Why news that’s live, social and platform-friendly is the kind that cuts through
Digital content editor, BBC Academy
Panellists Paul Bradshaw, Daniel Noy and Mark Frankel are joined by Alia Lamaadar of Slack
The business of breaking news remains a key aim of news outlets. But where, how and to whom it is broken to is rapidly changing. In order to stand out from the crowd, media outlets are increasingly crafting journalism in a way that at its best makes the most of popular social platforms to reach new audiences with new experiences.
How to do this, while remembering you have more traditional audiences to serve as well, was the subject under discussion in a recent panel session at Rethink Media 2016 – Birmingham City University’s annual conference that took place during Digital Cities Birmingham.
The university’s Paul Bradshaw characterised the shift as a move from the traditional newspaper or news website model of “one gate, many stories” to “one story, many gates”. The ubiquity of online news sources – from eyewitness reports on Twitter to a carefully crafted newspaper report – means that it is increasingly the way that stories are actually told that can be key to hooking in audiences on new platforms.
“Media is the new exclusive,” argued Bradshaw (below), pointing out that social media has become a barrage of calls to action like “listen”, “watch”, “learn” and “talk to”. Audience attention is captured by unique media – an exclusive video or audio clip, or live interactive session – and headlines suggest audiences ‘do’ something rather than just passively experience the story.
Something that online audiences are embracing more than ever is live content. The appetite is not small: BBC News social media editor Mark Frankel shared the result of a recent study that found that continuously updated live blogs get 300% more views and 233% more visitors than conventional posts.
One tried and tested form of live content currently getting a portable resurgence across social networks and apps is live streaming video – which now just requires a smartphone and an internet connection. Many apps are fighting for dominance, and Facebook has recently entered the fray by allowing its huge user base to live stream on the site via Facebook Live.
As one of the biggest news brands on Facebook, this was something BBC News couldn’t ignore. So as part of their recent mental health week the team hosted Facebook Live sessions with key correspondents and guests, linking these streams in to the rest of their online and television content.
“When you have 28m fans and you decide to go live on a smartphone, you can reach people very quickly,” said Frankel. “We reached very large audiences, and got some fabulous comments and questions – many of which were fed back into our online journalism.”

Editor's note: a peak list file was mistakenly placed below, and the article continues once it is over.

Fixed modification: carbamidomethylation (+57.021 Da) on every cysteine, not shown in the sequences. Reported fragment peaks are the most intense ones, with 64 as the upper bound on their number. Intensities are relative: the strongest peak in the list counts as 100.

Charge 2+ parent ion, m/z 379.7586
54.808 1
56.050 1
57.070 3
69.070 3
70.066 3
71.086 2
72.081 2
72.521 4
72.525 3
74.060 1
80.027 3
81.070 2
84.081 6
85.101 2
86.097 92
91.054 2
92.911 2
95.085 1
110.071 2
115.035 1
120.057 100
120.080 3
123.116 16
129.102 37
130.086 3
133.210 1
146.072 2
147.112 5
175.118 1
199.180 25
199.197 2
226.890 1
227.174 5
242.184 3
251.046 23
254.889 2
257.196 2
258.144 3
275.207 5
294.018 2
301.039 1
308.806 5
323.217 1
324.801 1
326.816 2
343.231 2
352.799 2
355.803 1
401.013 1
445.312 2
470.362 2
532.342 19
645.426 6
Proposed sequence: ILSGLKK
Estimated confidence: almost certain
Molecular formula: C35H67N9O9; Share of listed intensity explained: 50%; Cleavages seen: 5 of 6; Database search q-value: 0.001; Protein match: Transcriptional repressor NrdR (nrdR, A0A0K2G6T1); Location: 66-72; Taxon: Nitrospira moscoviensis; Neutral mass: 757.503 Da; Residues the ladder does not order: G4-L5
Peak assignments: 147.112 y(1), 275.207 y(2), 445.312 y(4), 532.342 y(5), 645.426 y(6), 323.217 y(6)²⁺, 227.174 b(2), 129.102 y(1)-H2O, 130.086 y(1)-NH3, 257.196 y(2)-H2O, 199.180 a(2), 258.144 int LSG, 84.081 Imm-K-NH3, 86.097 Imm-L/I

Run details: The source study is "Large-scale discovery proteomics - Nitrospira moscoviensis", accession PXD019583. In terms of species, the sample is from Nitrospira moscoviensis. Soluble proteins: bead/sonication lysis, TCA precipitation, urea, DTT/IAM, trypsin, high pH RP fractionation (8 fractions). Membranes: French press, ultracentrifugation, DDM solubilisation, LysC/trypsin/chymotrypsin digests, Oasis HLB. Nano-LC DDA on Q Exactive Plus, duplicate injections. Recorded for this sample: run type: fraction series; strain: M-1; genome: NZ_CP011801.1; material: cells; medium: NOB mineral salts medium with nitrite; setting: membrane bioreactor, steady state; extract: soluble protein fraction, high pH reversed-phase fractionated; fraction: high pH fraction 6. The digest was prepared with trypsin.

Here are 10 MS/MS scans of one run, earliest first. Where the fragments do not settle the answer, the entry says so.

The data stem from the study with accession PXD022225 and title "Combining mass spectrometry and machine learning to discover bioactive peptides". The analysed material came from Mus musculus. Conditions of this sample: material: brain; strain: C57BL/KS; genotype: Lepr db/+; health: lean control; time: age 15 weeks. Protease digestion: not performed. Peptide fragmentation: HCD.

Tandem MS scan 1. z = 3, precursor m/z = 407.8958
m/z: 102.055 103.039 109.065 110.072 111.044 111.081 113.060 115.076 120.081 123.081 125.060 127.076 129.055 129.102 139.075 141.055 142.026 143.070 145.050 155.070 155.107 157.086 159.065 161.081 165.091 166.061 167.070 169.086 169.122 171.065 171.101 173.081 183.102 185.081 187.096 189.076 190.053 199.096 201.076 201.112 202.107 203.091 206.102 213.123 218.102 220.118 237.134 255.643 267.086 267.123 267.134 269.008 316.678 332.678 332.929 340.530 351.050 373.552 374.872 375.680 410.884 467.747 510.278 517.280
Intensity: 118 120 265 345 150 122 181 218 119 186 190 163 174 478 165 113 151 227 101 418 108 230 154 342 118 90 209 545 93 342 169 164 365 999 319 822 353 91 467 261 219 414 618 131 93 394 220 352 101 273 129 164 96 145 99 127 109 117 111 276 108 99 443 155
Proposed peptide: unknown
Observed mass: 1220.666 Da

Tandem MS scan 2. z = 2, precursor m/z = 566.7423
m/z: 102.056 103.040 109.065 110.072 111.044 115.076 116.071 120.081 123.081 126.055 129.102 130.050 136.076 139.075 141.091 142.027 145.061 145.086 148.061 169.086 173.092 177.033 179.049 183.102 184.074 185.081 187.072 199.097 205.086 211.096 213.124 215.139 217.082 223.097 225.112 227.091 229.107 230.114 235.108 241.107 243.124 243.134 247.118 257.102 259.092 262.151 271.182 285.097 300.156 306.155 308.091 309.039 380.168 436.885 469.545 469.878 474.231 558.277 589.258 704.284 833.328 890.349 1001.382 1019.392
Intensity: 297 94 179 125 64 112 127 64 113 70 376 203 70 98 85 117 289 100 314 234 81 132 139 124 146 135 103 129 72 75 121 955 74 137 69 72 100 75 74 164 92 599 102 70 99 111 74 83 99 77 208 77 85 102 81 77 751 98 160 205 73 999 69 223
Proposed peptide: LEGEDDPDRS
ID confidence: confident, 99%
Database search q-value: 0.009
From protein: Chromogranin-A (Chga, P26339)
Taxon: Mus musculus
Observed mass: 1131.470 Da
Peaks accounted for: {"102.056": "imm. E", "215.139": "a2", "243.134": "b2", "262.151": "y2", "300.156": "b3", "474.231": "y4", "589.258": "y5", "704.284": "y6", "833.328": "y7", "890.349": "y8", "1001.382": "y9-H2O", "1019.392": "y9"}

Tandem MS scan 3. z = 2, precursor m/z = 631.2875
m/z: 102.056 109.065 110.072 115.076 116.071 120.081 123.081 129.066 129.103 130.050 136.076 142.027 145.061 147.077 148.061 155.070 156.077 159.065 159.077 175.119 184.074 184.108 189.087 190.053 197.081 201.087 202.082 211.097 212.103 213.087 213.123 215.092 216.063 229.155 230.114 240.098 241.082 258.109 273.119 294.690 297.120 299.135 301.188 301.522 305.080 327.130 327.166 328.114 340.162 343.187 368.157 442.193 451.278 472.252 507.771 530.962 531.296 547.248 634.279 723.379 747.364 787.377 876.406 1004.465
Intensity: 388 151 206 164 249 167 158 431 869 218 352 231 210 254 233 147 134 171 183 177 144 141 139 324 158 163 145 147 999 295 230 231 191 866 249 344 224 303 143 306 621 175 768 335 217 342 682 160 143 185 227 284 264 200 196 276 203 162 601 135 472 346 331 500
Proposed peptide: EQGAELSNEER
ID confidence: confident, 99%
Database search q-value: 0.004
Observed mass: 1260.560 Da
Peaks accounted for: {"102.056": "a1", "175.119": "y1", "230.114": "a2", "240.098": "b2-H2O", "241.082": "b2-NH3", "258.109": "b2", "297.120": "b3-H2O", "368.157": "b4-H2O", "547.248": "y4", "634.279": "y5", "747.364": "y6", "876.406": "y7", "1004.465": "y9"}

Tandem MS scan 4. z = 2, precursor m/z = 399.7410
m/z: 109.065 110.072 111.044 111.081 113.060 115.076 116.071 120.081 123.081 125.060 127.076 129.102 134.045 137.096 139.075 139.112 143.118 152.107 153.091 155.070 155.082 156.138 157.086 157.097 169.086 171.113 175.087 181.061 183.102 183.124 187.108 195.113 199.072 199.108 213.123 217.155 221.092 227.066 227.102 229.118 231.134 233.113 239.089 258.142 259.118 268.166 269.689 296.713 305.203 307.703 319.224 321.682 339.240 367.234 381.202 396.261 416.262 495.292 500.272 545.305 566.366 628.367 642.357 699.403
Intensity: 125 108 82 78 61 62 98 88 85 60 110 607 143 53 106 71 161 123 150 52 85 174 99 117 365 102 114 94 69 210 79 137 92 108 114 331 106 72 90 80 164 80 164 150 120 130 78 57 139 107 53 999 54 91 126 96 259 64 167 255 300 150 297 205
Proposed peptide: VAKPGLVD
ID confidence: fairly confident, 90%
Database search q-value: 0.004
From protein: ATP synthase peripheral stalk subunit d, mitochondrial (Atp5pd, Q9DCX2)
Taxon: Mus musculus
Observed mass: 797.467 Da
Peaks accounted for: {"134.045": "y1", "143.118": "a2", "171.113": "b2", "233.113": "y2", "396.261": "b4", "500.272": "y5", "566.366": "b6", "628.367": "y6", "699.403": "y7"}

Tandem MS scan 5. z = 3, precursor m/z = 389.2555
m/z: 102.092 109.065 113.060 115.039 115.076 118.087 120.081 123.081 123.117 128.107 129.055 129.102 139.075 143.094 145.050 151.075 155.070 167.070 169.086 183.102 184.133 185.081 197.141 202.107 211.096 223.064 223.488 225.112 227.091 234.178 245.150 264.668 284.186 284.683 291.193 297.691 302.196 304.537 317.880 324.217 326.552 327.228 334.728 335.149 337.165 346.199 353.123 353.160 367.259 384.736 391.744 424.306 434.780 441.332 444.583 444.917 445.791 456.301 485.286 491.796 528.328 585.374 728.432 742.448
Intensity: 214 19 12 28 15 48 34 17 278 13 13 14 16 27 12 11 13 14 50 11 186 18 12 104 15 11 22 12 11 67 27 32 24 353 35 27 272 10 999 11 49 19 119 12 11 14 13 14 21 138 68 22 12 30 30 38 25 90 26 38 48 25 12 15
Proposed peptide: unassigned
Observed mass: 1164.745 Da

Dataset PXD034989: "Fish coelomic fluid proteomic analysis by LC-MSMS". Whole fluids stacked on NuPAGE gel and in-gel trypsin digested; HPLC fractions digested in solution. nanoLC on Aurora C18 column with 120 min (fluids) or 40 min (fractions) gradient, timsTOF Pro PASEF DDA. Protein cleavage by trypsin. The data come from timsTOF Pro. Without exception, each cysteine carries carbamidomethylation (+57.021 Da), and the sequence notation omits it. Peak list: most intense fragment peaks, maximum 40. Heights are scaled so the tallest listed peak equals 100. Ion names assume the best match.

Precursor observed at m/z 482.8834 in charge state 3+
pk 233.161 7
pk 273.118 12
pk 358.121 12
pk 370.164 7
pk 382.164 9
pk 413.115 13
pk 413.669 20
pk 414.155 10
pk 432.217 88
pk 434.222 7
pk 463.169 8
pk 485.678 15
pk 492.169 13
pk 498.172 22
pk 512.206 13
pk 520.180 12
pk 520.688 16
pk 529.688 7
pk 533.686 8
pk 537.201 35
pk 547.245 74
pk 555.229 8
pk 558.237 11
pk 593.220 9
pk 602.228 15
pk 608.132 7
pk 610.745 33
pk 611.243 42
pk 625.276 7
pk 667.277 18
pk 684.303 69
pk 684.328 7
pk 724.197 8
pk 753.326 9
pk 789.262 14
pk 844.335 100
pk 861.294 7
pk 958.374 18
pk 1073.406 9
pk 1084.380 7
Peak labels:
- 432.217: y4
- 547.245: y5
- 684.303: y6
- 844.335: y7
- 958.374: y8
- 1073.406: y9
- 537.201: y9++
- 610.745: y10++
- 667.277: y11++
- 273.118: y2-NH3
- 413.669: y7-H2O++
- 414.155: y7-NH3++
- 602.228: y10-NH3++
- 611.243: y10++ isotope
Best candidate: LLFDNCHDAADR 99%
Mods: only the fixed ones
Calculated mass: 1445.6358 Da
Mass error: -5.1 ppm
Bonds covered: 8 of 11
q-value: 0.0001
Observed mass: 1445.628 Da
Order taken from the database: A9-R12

Rather than being something that could have also gone out on TV, this was customised content designed explicitly for the Facebook audience and the functionality of the platform. A similar approach applies to the BBC’s Snapchat channel, which the team in the BBC bureau in Washington have been using to cover the US elections.
Harnessing the app’s distinctive vertical video, the team produced Snapchat videos that, rather than a glossy news report, gave quick behind-the-scenes insights from journalists at the bureau. Technically quite ‘lo-fi’, but with some added graphics on top, this quick content complemented rather than competed with BBC News’s coverage on other outlets.
And Snapchat is just one of an ever-increasing set of social apps, each with its distinctive set of users. The networks formed by these audiences are ‘bubbles’, according to Daniel Noy (above), MD of marketing Agency Think Jam (above).
He argued that changes in technology are changing who we are and how we relate to each other – and potentially creating less community, not more. “We’re in a culture where if I hear an opinion I don’t like, I’ll unfriend you,” he explained. “We’re putting up a lot of walls – and in news and marketing that makes our job a lot more complicated.”
In order to get messages into these bubbles, and perhaps encourage more of a sense of community between them, Noy argued that content producers need to understand why they exist. Rather than just recognising that people aged 14-19 are on Snapchat and can be reached there, he felt that the question that would yield a deeper understanding and potential engagement would be “why are teenagers associating so closely with visual dialogue?”.
One thing is for sure – it takes effort and insight to craft something that will work on a specific platform, and each demands a slightly different approach. The session’s overall theme could be summarised by a quote from Hearst Magazine’s Troy Young, shared by Bradshaw: “With old media you took distribution for granted, with new media we have to earn that every morning.”
But there may be a different change in store for beleaguered television producers and marketing teams struggling to optimise their content for social. Recent reports that Facebook and Twitter are fighting to be the first to get the rights to stream live television directly on their networks suggest that, for better or worse, the distinctions between television, online content and social media are going to get even more blurred.
All images courtesy of Birmingham City University, photography by Luke Small.